Mark Walter, PhD

University of Alabama, Birmingham AL

2015 - Target Identification, Biomarkers, Interferon, Human Lupus Biology
2010 Human Lupus Biology
2011 General Immune System Function

2015: Identifying Which Interferons Cause Lupus Symptoms

The study and what it means to patients

Our Novel Research project is using innovative technology to pinpoint which interferons, proteins that contribute to symptoms and severity of lupus, are most critical in the disease. This information may be used to develop blood tests for diagnosing and measuring the effectiveness of lupus treatments. In addition, knowing which interferons are the primary culprits gives us a target to guide the design of more precise interferon inhibitors to treat lupus.


Seventeen proteins called interferons are key contributors to lupus autoimmunity. Our research goal is to determine the levels of all of these different interferons in blood as a measure of their activity. Importantly, we are not looking at just the individual interferons, but also determining if combinations of interferons work together to cause disease. This “combinatorial analysis” will uncover clues to how the interferons work together, what effects different combinations have on patient health and ultimately identify correlations between interferons and disease activity. This information may be used to develop blood tests for biomarkers of lupus—not just for diagnosis, but to measure the effectiveness of lupus treatments.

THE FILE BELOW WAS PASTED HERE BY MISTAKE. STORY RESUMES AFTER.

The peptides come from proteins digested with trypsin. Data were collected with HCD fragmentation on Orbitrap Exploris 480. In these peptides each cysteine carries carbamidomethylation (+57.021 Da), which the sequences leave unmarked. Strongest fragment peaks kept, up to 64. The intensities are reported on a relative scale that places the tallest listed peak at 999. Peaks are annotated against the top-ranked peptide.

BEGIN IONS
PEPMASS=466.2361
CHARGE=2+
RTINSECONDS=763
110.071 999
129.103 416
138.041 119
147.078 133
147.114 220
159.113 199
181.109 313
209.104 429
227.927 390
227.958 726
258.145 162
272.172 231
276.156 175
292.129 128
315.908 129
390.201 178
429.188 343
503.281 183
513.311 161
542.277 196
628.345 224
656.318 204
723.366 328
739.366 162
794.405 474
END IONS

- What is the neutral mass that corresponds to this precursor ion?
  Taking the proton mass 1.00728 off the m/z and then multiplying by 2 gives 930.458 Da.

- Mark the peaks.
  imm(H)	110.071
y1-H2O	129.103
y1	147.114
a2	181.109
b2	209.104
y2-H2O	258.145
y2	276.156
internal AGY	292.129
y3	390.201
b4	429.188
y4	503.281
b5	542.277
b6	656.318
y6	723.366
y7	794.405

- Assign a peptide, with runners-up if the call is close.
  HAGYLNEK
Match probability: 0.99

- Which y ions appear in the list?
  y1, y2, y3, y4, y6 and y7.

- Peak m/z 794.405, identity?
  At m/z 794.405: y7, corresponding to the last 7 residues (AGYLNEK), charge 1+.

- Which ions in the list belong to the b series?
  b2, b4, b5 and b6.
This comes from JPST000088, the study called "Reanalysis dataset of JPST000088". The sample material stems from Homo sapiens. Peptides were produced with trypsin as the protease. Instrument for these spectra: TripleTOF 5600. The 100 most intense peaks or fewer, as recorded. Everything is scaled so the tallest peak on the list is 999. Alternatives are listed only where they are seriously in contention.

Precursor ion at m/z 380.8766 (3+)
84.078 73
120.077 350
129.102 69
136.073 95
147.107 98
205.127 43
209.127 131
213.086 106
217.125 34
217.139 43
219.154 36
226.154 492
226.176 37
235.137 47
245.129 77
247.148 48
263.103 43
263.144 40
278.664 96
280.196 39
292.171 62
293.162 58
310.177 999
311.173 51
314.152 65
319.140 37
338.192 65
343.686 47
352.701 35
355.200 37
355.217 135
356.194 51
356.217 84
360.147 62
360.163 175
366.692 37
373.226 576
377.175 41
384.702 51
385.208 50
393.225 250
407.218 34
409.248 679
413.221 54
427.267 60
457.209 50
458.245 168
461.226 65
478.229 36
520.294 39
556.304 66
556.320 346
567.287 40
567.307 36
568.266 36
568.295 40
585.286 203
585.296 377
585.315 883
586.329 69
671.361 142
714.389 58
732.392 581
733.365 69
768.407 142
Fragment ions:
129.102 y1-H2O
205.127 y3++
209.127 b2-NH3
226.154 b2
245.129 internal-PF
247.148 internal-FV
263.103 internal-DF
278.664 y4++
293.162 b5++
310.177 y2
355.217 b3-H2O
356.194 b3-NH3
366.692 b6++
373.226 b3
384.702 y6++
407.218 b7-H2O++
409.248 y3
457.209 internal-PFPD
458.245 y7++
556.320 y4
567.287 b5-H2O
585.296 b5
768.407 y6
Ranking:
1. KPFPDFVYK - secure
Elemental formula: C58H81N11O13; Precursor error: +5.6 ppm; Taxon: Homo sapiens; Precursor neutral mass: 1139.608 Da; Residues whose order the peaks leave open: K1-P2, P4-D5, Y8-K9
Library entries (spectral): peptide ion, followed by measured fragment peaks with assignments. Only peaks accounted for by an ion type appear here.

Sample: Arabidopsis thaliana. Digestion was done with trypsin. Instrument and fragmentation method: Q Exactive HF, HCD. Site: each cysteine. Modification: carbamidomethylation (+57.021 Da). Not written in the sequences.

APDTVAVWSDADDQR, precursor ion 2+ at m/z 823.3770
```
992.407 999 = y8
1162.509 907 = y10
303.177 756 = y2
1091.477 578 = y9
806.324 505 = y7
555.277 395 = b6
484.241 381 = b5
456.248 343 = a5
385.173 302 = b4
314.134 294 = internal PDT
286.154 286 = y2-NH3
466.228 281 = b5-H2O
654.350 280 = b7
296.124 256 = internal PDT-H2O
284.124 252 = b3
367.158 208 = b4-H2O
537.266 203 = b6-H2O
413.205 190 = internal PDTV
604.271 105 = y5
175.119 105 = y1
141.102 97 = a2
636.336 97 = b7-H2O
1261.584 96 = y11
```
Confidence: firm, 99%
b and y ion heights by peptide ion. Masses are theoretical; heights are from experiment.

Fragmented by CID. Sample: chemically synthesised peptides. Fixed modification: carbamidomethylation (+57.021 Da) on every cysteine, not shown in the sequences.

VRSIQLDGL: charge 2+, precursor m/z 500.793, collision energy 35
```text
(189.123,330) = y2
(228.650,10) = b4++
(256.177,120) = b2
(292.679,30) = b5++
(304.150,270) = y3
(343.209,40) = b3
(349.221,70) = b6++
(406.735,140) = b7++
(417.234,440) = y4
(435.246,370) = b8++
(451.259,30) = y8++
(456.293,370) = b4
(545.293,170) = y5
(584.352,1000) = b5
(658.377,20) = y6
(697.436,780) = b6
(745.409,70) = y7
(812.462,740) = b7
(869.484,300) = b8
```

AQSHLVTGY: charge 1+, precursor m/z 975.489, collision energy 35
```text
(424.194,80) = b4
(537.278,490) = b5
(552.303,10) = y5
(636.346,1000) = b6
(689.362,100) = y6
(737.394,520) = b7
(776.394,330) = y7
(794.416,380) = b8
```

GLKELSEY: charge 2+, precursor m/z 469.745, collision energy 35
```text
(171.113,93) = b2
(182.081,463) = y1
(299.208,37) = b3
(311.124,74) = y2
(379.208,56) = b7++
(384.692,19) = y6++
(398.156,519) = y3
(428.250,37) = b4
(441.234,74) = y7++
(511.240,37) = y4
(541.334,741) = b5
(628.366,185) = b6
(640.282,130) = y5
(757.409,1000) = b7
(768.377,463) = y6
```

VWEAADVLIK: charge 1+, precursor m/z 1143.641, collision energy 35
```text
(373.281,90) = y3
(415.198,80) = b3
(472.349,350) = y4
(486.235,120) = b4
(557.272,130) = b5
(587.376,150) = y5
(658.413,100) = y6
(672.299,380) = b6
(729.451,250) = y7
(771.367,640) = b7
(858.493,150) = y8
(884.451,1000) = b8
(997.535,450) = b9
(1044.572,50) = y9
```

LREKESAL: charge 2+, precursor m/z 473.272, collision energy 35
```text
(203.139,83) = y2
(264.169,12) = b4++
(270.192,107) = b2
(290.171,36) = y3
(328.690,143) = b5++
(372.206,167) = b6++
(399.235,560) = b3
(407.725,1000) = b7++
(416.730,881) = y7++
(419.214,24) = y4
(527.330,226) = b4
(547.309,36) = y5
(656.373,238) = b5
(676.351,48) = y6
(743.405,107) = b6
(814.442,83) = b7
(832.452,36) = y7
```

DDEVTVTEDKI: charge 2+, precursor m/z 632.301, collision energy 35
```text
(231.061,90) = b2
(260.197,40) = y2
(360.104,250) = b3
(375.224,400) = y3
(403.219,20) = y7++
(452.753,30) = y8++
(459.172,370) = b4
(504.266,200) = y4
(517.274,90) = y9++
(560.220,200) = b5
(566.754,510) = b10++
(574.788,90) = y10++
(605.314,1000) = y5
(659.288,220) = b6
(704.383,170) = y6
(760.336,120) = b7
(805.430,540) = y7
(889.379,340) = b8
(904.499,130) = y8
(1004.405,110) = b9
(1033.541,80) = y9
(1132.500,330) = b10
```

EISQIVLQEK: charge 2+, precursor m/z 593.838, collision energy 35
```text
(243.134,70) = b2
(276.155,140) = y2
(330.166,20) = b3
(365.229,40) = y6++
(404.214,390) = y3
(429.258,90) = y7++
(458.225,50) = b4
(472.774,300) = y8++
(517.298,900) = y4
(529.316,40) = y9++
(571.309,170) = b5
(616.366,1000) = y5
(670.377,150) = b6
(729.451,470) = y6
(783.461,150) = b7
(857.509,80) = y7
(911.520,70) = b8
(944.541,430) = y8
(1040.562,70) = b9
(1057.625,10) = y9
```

Scientific Abstract: Single Cell Detection of IFN Signaling in Lupus Patients

The goal of this application is to measure IFNs (IFNalpha, ß, epsilon, kappa, omega and IFN gamma) binding/signaling at the single cell level in peripheral blood of SLE patients.  This will be accomplished using antibodies (Abs) that recognize IFN-receptor Signaling Complexes (IFNSCAbs), but not IFN-receptors or the IFNs alone.  We hypothesize IFNSCAbs, combined with multi-parameter flow cytometry, will provide a direct measure of IFN binding and IFN signaling on blood cell subsets.   By measuring IFN signaling in this manner, we hope to improve the correlation between IFN activity/crosstalk and clinical disease parameters.  These studies could allow the use of IFN as a biomarker to assess SLE disease activity, which would have broad impact on patient monitoring and assist in characterizing novel SLE therapies.